Eclectic, quirky, and sometimes edgy…this is how things look from my front porch.

Saturday, October 8, 2011

Gardens in the Concrete Canyons

I love gardens in the City....roof top gardens and gardens carved from unexpected places.  One of my favorite gardens in the City is the Clinton Community Garden.  Hell's Kitchen is pretty chic and pricey now, but as you can imagine from the name, the neighborhood wasn't always this way.

The space below was once a nasty vacant lot with old cars and construction debris strewn about.  The sight of a self-seeded tomato plant on the site inspired community activists to reclaim this long-abandoned City of New York property into the gorgeous neighborhood green space it is today.  Volunteers work in the community garden area or have plots of their own to plant.  You can compost your kitchen waste here, right in the center of New York City.

I saw this little grotto area in a convent just down the street from the Clinton Community Garden.

I have found, through years of practice, that people garden
in order to make something grow; to interact with nature;
to share, to find sanctuary, to heal, to honor the earth,
to leave a mark.  Through gardening, we feel whole as we
make our personal work of art upon our land.
--Julie Moir Messervy, The Inward Garden

Finding Meaning in the Midst of Horror

I visited St. Paul's Chapel the other day.  The chapel stands near the former World Trade Center site in New York City.  You may remember coverage in the news back ten years ago of this historic church which miraculously remained standing after the Twin Towers collapsed.  It stood while George Washington worshipped there and it continued to stand and minister to God's people when the foundations of our very way of life shook.

This was the church that ministered to the rescue workers who went to work in the recovery efforts, day after dusty, discouraging, horrifying day.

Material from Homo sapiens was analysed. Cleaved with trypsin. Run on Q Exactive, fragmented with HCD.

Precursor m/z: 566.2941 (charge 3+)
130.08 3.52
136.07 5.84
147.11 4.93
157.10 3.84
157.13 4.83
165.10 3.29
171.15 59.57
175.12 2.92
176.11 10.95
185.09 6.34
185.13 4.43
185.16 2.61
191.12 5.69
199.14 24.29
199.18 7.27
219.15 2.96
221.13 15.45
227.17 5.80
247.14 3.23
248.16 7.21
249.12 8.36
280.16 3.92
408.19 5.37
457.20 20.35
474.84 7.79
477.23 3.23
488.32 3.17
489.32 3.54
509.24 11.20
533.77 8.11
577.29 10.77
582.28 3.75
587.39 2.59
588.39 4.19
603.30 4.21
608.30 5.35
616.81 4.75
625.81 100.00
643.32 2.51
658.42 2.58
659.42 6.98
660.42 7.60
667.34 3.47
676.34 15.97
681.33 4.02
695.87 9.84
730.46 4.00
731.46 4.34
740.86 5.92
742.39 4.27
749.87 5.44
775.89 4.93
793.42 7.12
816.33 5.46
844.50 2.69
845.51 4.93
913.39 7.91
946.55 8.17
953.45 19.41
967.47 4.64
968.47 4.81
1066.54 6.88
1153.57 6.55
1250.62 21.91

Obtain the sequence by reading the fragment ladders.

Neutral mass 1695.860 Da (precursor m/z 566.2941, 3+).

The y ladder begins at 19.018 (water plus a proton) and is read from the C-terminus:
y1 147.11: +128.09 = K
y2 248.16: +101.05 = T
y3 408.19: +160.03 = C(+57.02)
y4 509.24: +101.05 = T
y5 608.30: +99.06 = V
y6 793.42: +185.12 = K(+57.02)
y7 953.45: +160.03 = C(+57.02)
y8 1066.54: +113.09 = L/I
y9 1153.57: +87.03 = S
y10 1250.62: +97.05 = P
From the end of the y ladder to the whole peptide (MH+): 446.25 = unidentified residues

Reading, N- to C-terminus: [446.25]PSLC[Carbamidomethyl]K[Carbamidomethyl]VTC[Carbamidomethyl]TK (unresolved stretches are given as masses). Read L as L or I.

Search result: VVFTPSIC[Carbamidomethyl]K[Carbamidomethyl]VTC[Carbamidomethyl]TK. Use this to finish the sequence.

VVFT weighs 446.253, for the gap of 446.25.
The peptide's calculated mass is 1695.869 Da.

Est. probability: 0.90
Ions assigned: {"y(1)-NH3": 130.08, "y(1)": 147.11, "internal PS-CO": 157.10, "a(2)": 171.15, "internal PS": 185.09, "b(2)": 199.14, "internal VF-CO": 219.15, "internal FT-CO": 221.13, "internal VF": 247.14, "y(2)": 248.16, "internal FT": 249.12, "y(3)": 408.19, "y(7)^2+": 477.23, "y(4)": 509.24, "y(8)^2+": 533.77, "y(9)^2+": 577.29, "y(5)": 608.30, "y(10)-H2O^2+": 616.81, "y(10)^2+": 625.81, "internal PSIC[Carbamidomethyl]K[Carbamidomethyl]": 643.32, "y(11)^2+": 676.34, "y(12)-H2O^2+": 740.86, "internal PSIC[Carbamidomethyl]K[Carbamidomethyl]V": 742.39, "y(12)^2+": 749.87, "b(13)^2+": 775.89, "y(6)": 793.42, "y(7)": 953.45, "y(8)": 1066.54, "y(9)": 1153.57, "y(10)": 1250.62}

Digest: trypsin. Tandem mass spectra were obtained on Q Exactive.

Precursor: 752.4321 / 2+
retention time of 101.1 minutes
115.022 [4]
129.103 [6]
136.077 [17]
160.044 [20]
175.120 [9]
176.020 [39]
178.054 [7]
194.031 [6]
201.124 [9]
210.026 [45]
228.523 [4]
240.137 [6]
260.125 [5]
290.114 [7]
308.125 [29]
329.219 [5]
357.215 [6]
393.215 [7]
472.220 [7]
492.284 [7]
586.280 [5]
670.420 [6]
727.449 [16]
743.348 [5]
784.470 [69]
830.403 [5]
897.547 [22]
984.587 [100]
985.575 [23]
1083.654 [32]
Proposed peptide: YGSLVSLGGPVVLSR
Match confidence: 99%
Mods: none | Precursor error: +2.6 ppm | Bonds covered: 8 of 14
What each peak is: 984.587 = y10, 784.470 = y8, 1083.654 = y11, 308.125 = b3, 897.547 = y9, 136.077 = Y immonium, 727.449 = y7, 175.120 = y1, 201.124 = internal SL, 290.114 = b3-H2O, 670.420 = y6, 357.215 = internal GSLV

In liturgical churches (such as the Roman Catholic, Episcopal or Greek Orthodox traditions) pastors wear vestments.  Or, as a priest I once knew said to a kid I took to church, "Hey, how do you like my dress?"  One of these garments is called a chausible.  At St. Paul's Church, the pastor wore a red chausible which his mother had made for him. 

No one knows how it started, but one weary cop or firefighter or EMS worker or whomever, took the patch from his uniform and safety-pinned it to the red, hand-made by Mom, chausible.  This cry to find meaning in the midst of unspeakable horror resonated with many of the rescue workers who slept in the venerable old chapel on cots.  One after another they pinned their own patches to the chausible.  And when it become too full to take another patch, they begin to pile them on the floor around it.

The pastor officiated at religious services in the red chausible, the fabric nearly hidden by so many patches from all over the world.  I saw a patch from Tel Aviv, from a German Police Department, The German Red Cross, from Queensland Austrailia, and from every spot in the United States you could think of.  Each represented one person who traveled from far away to stand in solidarity with all of us and found meaning in faith while they were here.

It was one of the most moving things I have ever seen in my life; breathtakingly beautiful in a homey, organic, and from-the-heart kind of way.